Colombia’s central bank on
Friday said it kept its key interest rate unchanged at 10
percent as it said the country’s economy was growing at a
slower pace than had been expected.
The rate decision was widely expected by the market as
recent indicators — industrial production in particular —
have shown slower economic expansion.
“The information available shows economic activity growing
at a slower rhythm than expected, in Colombia, as in most other
countries,” said Bank of the Republic director Jose Dario Uribe told
reporters after announcing the decision.
“Tighter monetary conditions and an increase in food and
fuel prices have weakened demand,” he said.
The bank’s board voted by a majority to keep its key rate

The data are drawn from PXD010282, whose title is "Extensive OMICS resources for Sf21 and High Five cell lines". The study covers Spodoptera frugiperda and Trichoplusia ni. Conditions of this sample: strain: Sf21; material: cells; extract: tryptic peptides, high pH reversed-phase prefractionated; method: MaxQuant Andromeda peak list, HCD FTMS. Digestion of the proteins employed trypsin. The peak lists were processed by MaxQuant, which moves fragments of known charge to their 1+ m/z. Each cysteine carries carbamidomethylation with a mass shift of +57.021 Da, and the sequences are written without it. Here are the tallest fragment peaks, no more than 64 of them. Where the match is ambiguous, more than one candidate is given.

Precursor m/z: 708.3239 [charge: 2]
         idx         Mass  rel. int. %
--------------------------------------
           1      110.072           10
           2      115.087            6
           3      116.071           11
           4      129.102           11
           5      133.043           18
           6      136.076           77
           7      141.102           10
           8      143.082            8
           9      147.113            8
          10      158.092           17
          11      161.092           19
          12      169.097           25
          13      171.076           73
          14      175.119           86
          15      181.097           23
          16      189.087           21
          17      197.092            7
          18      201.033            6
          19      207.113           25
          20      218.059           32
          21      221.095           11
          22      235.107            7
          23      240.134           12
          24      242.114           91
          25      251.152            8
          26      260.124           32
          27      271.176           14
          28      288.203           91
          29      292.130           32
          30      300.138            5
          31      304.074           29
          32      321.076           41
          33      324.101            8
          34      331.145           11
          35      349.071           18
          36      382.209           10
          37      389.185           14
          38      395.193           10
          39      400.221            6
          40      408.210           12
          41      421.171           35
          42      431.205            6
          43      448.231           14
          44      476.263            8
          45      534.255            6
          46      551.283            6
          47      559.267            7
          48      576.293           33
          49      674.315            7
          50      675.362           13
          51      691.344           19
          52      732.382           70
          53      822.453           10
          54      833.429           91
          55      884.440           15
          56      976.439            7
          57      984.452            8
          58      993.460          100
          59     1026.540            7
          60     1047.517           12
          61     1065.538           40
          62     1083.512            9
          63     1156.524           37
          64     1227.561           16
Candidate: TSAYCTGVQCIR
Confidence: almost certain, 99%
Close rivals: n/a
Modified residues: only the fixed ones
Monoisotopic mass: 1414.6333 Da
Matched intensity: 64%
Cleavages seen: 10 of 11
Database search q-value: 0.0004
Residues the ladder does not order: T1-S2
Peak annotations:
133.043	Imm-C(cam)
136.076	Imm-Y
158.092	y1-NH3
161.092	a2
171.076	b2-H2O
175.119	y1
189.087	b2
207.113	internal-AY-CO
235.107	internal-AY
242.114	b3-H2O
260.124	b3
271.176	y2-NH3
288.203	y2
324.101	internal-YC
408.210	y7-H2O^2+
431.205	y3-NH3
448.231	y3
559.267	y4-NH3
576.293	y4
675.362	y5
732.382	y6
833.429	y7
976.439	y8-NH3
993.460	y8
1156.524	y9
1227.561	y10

unchanged. In its last meeting in August the bank also held the
rate steady but by a unanimous decision.
A Reuters poll this week found analysts all agreed that the
bank would maintain the benchmark rate at 10 percent as the
board focuses on second-quarter GDP figures scheduled to be
released next week.
But inflation remains above the bank’s forecast range of
3.5 percent to 4.5 percent for 2008. A poll by the central bank
recently found on average analysts expected annual inflation
will close this year at 7.29 percent.
The bank must balance increasing signs of slower growth
with inflation expectations and may seek a rate cut as its next
move, said Goldman Sachs analyst Alberto Ramos, who said the
bank could ease monetary policy in the second quarter of 2009.
“But if the growth dynamics deteriorate and the global
backdrop continues to worsen we do not rule out the beginning
at a rate easing cycle earlier than that,” he said. (Reuters)